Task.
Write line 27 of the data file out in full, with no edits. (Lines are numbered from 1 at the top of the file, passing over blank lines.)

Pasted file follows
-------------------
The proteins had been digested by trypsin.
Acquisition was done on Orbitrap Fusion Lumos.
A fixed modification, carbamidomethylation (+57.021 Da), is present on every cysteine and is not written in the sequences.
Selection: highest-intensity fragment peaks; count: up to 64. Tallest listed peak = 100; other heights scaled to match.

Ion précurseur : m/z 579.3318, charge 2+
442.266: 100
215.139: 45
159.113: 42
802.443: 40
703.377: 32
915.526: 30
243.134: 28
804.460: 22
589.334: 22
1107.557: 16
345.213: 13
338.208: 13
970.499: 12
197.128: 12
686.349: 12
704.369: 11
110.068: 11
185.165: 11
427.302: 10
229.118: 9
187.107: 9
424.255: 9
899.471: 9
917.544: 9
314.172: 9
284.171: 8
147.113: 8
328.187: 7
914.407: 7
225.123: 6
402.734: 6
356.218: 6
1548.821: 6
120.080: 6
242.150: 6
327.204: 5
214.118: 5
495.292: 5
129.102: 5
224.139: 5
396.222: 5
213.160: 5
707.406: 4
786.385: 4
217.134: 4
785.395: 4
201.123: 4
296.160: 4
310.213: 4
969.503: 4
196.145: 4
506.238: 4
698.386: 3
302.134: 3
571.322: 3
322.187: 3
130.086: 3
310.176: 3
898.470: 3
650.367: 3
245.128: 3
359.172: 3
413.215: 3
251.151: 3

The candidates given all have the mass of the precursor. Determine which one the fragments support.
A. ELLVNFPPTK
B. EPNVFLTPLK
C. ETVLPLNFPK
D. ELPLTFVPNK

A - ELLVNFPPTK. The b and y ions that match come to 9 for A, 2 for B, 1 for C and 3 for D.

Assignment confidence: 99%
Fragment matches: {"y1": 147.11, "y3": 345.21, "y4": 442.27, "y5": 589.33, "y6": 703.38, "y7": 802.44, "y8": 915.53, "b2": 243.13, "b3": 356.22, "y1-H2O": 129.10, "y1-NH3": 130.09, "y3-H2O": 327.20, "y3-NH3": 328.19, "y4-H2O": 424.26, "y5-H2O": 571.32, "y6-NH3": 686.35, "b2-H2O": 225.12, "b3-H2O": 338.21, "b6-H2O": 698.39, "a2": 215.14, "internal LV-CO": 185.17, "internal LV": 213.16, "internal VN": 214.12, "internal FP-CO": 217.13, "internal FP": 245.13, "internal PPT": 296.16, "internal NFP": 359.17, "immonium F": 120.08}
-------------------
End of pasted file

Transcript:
424.255: 9